A Japanese man has developed a massive following and thousands of customers online as he makes a living by renting himself out "to do nothing."
People can rent Shoji Morimoto, 37, for 10,000 yen (£70) from Tokyo in Japan - plus travel and meal costs - but he will do nothing but "eat, drink and give a simple answer," reports The Independent.
He initially first offered his services back in June 2018 as he posted a tweet that read: "I offer myself for rent, as a person who does nothing, Is it difficult for you, on your own, to join a shop? Is there a player missing from your team? Do you need anyone for you to hold a place? I can't do anything but simple stuff."
After that Morimoto was once been employed by one man to explain a murder he had committed, while another rented Morimoto to take him from the hospital to revisit the spot where he had attempted suicide.
Morimoto now charges to minimise the number of inquiries and to deter time-wasters, after initially providing his services for free. He claimed that he sees three or four clients a day - and 3,000 since his services were first introduced.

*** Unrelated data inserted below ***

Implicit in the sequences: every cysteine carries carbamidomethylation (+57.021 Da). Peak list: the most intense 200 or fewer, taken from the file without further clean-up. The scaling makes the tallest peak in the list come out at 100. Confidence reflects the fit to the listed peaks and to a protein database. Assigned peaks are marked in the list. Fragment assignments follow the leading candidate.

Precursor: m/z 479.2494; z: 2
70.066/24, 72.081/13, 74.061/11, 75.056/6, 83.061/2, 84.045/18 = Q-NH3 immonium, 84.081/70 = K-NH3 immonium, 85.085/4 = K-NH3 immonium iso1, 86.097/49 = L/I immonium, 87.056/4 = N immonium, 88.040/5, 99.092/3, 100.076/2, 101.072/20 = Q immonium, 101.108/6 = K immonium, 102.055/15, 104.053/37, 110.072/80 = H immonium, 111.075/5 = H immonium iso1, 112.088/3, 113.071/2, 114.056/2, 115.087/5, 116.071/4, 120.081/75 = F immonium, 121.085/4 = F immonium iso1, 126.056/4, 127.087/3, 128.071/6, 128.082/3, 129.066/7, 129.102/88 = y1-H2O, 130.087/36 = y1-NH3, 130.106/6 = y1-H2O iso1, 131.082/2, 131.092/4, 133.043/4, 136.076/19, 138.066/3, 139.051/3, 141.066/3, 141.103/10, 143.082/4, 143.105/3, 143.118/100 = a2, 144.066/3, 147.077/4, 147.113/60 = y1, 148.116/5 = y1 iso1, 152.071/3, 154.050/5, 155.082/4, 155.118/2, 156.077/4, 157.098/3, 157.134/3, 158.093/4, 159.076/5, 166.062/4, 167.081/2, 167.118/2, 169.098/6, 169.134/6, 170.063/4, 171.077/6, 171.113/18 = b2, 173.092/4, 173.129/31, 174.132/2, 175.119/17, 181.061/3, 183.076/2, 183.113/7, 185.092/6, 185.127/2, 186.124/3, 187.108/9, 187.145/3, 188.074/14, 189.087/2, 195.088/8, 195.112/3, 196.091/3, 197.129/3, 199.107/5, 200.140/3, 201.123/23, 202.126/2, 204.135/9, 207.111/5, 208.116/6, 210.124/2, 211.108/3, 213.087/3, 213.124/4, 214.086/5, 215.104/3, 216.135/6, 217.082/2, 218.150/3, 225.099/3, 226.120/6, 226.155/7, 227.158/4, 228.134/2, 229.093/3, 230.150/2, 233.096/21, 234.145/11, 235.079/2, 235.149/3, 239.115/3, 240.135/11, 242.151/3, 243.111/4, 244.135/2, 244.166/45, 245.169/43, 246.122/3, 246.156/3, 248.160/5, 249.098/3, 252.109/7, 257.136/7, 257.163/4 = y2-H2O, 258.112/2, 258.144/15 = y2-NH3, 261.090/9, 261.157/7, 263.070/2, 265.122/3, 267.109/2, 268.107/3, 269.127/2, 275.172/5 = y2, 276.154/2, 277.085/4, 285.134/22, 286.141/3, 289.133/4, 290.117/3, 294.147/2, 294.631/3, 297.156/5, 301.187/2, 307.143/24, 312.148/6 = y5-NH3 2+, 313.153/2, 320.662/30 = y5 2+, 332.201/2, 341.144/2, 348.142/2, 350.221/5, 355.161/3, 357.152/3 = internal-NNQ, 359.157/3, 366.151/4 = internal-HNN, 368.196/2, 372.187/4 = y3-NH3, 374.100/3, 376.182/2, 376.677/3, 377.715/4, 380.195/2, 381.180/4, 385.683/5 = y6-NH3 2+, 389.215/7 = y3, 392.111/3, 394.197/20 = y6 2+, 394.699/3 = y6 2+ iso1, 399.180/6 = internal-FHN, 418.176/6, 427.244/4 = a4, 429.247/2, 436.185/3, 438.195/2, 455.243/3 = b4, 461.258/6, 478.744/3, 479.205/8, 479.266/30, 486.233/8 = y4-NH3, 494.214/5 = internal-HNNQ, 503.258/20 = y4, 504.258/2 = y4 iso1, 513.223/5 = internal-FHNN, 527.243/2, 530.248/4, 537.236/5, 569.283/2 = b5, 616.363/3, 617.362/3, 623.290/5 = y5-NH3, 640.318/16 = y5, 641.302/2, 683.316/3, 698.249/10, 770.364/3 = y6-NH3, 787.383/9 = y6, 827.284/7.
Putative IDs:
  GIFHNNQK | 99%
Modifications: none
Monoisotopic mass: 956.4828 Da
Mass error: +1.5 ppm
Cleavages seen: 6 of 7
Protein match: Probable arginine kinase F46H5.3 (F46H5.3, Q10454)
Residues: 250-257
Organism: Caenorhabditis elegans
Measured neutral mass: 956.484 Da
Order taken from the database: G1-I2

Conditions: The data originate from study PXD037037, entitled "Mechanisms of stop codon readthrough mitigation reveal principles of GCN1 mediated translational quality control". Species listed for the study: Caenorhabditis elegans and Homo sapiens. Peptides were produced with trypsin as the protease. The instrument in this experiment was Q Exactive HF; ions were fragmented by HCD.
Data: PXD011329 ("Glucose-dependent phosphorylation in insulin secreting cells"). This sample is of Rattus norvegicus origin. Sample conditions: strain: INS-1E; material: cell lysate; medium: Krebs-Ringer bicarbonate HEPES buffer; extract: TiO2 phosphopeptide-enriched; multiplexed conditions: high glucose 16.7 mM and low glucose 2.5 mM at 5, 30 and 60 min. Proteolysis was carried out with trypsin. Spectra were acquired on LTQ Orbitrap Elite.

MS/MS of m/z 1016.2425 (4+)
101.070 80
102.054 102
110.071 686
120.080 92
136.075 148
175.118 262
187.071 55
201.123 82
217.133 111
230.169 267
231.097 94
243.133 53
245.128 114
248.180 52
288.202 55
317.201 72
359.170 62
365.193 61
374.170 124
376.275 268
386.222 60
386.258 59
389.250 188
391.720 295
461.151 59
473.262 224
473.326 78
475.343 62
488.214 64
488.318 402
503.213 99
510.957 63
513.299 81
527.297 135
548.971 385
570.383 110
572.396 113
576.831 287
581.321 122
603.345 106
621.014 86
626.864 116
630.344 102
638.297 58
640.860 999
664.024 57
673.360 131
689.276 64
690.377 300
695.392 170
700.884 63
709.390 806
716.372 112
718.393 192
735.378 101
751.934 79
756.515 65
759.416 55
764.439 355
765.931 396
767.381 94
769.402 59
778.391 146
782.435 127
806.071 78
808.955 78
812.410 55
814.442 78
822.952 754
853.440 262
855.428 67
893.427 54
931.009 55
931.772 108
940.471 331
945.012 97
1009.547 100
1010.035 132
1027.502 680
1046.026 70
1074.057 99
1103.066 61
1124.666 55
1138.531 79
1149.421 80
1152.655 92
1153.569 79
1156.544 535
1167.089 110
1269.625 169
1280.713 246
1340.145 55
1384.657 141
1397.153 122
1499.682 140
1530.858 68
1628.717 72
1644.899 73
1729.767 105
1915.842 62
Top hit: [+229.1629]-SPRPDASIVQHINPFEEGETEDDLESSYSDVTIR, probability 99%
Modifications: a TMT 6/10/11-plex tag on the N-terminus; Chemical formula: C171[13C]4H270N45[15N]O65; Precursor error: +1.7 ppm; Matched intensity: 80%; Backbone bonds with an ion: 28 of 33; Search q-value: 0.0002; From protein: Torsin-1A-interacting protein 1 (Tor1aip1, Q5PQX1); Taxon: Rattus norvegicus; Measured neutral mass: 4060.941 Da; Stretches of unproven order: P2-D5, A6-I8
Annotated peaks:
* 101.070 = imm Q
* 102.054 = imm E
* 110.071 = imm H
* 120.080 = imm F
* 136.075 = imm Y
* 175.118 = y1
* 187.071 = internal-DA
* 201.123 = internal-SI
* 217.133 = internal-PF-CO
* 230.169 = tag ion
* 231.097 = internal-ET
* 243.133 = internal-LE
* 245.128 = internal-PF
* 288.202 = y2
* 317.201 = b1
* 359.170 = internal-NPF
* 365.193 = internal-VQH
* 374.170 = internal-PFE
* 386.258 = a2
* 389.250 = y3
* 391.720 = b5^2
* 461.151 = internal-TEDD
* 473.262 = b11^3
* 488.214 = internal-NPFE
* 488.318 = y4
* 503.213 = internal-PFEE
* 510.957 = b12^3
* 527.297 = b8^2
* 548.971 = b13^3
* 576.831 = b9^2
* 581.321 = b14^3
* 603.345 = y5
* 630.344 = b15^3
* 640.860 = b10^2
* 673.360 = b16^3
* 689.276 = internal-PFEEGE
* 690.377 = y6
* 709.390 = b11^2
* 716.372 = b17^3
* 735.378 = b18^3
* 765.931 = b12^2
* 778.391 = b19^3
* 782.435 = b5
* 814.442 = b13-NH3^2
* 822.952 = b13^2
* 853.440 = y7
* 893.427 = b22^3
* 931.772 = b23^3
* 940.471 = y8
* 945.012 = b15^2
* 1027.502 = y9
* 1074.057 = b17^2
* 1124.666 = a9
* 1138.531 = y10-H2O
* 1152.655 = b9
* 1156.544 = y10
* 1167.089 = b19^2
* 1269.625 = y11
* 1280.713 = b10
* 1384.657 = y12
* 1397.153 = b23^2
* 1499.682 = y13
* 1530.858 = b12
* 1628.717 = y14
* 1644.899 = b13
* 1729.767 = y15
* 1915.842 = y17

He said people rent him for different reasons, but most are bored or depressed and just want to be listened to.
He has been hired to have lunch, pose for photographs on Instagram, accompany someone filing for divorce, catch butterflies in the park and to listen to health care workers struggling with their work.
Morimoto - who is married and holds a postgraduate degree in physics from Osaka University - told The Mainichi newspaper: "I'm not a friend or an acquaintance. I'm free of the annoying things that go with relationships but I can ease people's feelings of loneliness."
"I personally don't like being cheered on by other people. It bothers me when people simply tell me to keep persevering. When someone is trying to do something I think the best thing to do is to make it easier for them by staying at their side," he added.
In less than three years Morimoto - who used to work in publishing but quit to "do nothing" - has published books about his career choice, inspired a television drama and acquired 270,000 Twitter followers.
One of his clients posted online: "I'm glad I was able to take a walk with someone while keeping a comfortable distance, where we didn't have to talk but could if we wanted to."
While another wrote: "I had been slack about visiting the hospital, but I went because he came with me."